WPF and Silverlight Grid Control - Advanced Banded View Layout (a cool workaround)

Thinking Out Loud
21 September 2011

In the next minor release of DXperience (11.1.8), we will be extending the capabilities of our WPF and Silverlight Data Grid with a cool "workaround" to generate Banded View Layouts - allowing you to arrange column headers and corresponding data cells across multiple rows. This new view also allows you to create cells that occupy multiple rows. Gotta love pictures and as such, here are two that illustrate what an Advanced Banded View looks like:

WPF Silverlight Grid Banded View 

WPF Silverlight Grid Banded View 

To generate these banded columns for the DXGrid (WPF and Silverlight), our engineers created a special attached behavior for the DXGrid TableView - BandedViewBehavior.

This class contains two properties that describe the column header's layout: ColumnDefinitions and RowDefinitions (just like the standard Grid panel).
The ColumnDefinitions property is a collection of ColumnDefinition elements that defines the horizontal layout of column headers.
You can customize each ColumnDefinition by setting its properties: Width(GridLength), MinWidth(double). This property works much like the standard Grid panel.
You can also customize vertical column layout by modifying the view’s RowDefinitions collection.
To indicate the position of a grid column, specify the attached properties:  BandedViewBehavior.Column, BandedViewBehavior.Row, BandedViewBehavior.ColumnSpan, BandedViewBehavior.RowSpan
You can also declare a special column for grouping by setting the BandedViewBehavior.IsBand attached property. Cells will not be created for this column and its header will be bold.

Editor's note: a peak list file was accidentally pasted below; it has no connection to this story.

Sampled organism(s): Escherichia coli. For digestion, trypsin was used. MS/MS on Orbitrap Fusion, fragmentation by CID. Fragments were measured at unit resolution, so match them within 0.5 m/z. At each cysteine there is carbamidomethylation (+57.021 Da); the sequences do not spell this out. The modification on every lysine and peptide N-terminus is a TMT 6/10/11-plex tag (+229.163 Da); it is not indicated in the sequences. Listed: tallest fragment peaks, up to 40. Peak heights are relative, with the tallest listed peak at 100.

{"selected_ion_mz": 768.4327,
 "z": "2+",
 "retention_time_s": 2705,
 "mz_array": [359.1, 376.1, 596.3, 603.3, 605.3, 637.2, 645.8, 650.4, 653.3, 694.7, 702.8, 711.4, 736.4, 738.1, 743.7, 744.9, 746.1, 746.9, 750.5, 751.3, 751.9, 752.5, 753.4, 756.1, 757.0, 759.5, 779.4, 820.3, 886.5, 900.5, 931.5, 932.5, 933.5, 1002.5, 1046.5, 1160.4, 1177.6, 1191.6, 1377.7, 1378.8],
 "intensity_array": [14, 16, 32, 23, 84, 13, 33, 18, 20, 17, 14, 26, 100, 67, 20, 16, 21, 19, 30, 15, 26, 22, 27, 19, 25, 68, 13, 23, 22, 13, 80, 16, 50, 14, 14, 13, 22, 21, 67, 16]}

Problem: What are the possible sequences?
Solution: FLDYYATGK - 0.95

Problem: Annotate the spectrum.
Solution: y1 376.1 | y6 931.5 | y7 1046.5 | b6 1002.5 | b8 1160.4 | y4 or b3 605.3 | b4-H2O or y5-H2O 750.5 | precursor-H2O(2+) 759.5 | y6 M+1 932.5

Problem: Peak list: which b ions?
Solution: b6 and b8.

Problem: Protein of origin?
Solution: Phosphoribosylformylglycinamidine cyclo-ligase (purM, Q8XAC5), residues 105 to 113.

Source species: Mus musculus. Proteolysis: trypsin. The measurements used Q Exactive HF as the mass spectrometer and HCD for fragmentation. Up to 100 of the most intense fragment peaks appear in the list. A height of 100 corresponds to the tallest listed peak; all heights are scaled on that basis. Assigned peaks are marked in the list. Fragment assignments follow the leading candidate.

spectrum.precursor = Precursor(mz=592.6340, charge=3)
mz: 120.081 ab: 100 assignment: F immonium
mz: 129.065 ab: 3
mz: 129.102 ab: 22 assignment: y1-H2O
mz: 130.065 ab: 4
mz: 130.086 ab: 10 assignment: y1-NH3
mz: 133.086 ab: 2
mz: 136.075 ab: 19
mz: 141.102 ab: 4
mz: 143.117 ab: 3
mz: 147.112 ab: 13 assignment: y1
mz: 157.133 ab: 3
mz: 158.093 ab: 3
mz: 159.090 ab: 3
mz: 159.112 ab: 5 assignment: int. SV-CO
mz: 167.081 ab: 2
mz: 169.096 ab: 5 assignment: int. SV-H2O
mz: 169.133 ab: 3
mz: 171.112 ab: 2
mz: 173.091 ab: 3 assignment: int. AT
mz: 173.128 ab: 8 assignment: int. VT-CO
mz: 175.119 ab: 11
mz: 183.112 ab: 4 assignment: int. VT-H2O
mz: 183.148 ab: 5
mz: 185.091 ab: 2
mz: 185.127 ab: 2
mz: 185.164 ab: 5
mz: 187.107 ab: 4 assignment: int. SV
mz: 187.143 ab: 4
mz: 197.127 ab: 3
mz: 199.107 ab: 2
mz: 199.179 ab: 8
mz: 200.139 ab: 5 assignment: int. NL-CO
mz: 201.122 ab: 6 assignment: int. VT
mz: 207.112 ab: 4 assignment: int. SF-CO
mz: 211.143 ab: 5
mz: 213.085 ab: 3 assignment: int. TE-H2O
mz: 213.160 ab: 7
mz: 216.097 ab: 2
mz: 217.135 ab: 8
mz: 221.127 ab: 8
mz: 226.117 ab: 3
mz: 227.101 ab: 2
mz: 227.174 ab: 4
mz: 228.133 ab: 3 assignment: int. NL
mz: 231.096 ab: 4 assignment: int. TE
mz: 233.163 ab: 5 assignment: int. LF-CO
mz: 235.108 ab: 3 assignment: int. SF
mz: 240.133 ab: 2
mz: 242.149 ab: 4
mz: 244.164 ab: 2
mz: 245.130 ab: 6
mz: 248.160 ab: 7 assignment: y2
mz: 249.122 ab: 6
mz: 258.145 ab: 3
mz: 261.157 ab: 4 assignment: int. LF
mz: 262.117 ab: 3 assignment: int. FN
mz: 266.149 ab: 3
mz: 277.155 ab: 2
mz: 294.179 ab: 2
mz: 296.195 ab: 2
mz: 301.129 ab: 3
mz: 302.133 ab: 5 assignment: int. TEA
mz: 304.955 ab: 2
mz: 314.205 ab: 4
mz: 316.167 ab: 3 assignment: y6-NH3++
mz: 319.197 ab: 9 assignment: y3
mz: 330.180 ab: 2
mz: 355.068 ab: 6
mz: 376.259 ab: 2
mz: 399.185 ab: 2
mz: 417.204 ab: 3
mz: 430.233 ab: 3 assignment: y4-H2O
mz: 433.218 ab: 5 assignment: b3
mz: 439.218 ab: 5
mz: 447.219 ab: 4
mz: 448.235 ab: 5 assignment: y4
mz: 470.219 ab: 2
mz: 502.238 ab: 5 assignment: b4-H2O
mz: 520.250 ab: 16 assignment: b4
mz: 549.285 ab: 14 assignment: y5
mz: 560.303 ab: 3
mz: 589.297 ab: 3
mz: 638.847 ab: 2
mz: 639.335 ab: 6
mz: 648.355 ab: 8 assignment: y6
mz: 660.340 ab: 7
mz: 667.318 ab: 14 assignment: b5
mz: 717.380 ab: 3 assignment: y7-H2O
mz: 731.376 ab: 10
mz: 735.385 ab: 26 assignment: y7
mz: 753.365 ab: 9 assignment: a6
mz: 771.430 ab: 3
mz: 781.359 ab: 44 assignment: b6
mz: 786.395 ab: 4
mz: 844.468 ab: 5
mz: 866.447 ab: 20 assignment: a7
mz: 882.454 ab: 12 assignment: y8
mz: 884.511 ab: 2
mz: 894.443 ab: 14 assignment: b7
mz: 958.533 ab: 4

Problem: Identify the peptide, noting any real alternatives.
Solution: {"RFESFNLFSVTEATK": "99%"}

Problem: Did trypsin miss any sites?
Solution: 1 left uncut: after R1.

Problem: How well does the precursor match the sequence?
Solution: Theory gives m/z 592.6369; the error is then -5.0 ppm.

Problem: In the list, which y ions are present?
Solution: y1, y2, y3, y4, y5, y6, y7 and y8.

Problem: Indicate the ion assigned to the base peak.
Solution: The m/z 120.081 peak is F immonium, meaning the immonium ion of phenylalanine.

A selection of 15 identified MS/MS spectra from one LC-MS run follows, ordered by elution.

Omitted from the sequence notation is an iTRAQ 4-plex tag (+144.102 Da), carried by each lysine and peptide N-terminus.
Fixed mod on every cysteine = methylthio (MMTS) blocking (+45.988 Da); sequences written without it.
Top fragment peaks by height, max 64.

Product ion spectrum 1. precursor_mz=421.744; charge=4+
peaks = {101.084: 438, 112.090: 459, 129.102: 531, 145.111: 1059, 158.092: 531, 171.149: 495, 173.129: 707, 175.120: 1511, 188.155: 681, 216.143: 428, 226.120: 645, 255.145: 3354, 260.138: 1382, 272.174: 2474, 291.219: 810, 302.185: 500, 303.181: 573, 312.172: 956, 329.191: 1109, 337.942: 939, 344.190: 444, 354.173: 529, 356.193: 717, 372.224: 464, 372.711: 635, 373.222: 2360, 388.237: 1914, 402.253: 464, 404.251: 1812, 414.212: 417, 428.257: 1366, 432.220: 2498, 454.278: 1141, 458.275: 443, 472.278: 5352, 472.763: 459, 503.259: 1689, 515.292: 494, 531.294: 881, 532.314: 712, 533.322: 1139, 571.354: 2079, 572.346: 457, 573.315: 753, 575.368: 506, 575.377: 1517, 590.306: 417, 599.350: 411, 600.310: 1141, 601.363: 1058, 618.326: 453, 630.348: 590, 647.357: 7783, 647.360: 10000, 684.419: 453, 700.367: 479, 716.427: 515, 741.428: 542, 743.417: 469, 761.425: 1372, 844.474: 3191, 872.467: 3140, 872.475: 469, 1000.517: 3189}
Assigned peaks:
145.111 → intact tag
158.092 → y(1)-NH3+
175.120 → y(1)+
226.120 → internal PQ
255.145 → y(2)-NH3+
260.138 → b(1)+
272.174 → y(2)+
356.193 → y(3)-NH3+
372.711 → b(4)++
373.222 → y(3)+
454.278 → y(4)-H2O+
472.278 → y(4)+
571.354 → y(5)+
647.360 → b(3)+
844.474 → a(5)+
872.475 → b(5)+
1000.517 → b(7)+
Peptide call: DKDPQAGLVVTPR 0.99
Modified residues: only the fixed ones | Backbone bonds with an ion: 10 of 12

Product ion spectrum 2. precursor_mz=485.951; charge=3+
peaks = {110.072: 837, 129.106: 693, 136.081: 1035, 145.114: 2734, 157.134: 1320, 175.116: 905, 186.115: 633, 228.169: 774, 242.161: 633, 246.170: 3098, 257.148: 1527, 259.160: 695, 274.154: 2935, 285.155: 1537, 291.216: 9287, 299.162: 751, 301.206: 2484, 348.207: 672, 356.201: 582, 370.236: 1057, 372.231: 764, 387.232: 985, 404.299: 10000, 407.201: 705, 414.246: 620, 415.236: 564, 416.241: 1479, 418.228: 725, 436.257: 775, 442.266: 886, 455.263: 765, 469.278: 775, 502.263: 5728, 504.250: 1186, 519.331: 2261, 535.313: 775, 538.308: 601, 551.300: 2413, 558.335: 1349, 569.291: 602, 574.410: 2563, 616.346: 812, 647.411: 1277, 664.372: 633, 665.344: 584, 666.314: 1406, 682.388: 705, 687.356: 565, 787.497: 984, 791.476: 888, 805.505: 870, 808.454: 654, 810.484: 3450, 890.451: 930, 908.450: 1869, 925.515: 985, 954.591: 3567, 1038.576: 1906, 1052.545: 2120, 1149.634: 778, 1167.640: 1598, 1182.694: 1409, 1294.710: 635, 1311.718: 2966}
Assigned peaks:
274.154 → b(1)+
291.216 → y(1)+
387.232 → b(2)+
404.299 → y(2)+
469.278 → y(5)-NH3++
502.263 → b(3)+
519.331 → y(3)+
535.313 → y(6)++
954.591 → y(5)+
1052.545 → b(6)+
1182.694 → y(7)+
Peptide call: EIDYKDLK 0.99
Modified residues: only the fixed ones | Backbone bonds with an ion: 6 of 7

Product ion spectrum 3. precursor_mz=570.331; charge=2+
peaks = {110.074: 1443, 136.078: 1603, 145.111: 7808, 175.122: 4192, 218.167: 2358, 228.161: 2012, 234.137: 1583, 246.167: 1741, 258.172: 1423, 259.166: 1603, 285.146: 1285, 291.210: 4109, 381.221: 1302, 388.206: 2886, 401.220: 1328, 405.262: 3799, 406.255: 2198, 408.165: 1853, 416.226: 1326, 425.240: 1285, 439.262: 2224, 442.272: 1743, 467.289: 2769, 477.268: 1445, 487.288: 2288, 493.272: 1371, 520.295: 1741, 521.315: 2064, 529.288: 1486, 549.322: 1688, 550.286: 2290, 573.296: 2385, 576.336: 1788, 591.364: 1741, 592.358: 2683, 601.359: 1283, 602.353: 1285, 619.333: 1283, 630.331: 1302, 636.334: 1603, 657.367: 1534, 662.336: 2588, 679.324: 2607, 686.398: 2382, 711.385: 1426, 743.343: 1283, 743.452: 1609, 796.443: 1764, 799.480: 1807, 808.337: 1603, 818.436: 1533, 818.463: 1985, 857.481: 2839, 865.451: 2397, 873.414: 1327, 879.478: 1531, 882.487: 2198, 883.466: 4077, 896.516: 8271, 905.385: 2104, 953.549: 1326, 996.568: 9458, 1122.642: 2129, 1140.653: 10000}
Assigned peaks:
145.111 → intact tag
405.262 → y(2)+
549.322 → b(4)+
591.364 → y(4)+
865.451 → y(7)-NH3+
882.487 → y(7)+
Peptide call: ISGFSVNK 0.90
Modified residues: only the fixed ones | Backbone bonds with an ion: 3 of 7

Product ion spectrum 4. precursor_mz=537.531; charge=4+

With this approach you can create both groups of columns and rows (In general, you can create any layout)..
Additionally, BandedViewBehavior supports all associated features of the DXGrid you've come to expect: resizing columns, column grouping, navigation, editing, etc.
Let's look at a simple example:
1. Define a simple layout: two columns and two rows.

                             <dxgext:ColumnDefinition Width="*"/> 
                             <dxgext:ColumnDefinition Width="*"/> 
                             <dxgext:RowDefinition Height="Auto"/> 
                             <dxgext:RowDefinition Height="Auto"/> 

2. Define three grid columns: one that will be common, two columns will be inside the common column.
             <dxg:GridColumn FieldName="Common" dxgext:BandedViewBehavior.ColumnSpan="2" dxgext:BandedViewBehavior.IsBand="True"/> 
             <dxg:GridColumn FieldName="First" dxgext:BandedViewBehavior.Row="1"/> 
             <dxg:GridColumn FieldName="Second" dxgext:BandedViewBehavior.Row="1" dxgext:BandedViewBehavior.Column="1"/> 

You'll see that we used the same logic as that in the standard grid. 
The Result:

Silverlight WPF Grid Banded View
We are looking forward to providing an even more advanced LayoutView in the future with the ability to customize rows/header layouts at runtime as well as on the design surface. 
This approach will be presented as an example in our code central for v2011 vol 1. In the next major release, we will provide a special Extensions Library that contains this killer new feature.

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